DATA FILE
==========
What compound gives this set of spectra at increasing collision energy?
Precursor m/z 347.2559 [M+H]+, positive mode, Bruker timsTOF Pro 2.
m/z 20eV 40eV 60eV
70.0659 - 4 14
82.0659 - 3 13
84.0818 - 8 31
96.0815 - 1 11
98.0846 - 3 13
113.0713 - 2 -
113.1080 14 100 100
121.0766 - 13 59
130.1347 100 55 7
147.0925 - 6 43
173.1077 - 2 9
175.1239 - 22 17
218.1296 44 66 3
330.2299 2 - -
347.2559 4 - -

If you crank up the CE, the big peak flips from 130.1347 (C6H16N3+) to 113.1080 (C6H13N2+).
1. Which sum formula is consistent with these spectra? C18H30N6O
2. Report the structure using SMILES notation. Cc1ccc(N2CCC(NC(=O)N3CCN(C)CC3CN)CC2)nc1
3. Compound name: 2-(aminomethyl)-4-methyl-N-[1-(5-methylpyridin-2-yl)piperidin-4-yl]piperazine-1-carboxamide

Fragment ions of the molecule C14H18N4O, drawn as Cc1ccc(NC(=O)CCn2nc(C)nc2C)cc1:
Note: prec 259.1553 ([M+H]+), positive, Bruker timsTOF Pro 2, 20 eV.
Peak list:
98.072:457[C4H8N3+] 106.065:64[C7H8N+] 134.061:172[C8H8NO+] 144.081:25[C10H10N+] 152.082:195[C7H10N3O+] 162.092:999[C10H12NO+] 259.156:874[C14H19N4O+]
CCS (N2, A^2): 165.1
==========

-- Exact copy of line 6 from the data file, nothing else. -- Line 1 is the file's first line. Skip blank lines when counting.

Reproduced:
84.0818 - 8 31